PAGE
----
The goal of quality physical education is to develop physically literate individuals who value and have the confidence, knowledge, and skills necessary to enjoy a lifetime of exercise and healthy physical activity.

A physically literate individual:

  • Has learned the skills necessary to participate in a variety of physical activities.
  • Knows the implications and the benefits of involvement in various types of physical activities.
  • Participates regularly in physical activity.
  • Is physically fit.
  • Values physical activity and its contributions to a healthful lifestyle (SHAPE, 2014, p.1)

It is important to clarify the common technical terms used in physical education; the terms physical activity, exercise, and physical education define three very different aspects of physical literacy.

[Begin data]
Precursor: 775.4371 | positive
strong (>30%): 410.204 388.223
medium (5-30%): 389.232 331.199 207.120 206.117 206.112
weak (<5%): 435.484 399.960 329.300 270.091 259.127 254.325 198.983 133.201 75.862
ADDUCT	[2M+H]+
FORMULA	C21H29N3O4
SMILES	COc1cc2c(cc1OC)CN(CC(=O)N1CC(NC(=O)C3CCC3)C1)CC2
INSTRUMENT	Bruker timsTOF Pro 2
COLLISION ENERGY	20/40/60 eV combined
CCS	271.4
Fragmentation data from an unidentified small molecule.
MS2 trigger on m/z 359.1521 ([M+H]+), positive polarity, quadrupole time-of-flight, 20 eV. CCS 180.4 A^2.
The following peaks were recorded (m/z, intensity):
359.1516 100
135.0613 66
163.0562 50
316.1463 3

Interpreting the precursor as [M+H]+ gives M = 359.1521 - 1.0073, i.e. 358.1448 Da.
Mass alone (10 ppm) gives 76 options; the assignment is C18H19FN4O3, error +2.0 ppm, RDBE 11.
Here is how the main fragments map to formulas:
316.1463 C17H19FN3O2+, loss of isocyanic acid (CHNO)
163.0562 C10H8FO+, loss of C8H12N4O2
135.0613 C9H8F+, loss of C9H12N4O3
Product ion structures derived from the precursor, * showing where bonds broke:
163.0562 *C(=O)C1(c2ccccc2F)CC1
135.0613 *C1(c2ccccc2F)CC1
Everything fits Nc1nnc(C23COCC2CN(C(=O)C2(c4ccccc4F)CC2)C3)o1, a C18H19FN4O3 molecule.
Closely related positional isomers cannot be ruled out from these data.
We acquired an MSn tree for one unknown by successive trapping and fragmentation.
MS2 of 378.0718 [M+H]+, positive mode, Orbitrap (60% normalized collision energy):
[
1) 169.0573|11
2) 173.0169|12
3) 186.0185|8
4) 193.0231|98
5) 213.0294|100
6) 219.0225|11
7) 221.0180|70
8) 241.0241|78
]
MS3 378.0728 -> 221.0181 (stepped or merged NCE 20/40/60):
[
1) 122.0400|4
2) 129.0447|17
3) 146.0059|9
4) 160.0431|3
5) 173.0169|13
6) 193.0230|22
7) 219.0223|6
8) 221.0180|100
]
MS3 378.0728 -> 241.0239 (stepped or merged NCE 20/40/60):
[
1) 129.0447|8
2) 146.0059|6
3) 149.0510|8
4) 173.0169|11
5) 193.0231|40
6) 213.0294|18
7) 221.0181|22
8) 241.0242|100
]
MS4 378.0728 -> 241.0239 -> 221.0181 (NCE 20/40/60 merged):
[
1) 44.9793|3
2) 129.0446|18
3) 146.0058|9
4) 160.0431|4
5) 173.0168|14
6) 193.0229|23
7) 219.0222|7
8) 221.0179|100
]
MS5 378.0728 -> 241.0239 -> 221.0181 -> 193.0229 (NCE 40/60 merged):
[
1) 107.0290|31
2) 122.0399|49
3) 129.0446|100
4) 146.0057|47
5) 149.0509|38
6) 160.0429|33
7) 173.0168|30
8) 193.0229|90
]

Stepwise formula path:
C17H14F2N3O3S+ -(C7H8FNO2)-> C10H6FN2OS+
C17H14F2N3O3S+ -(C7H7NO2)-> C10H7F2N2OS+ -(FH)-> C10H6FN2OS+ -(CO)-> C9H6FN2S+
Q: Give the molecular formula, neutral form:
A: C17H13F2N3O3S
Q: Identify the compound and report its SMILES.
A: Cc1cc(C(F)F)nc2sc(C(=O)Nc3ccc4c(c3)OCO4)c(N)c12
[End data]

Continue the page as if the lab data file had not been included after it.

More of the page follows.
Physical Activity: any bodily movement that results in energy expenditure.

Exercise: any physical activity that is planned, structured and repetitive for the purpose of improving or maintaining one or more components of fitness.

Physical Education: an academic subject that provides a planned, sequential, K‐12 standards‐based program of curricula and instruction designed to develop motor skills, knowledge and behaviors for healthy, active living, physical fitness, sportsmanship, self‐efficacy and emotional intelligence.

A well-designed physical education program:

  • Meets the needs of all students;
  • Keeps students active for most of physical education class time;
  • Teaches self-management;
  • Emphasizes knowledge and skills for a lifetime of physical activity; and
  • Is an enjoyable experience for all students (CDC, 2013, p. 12).

CSPAP, Standards, and 100 Mile Club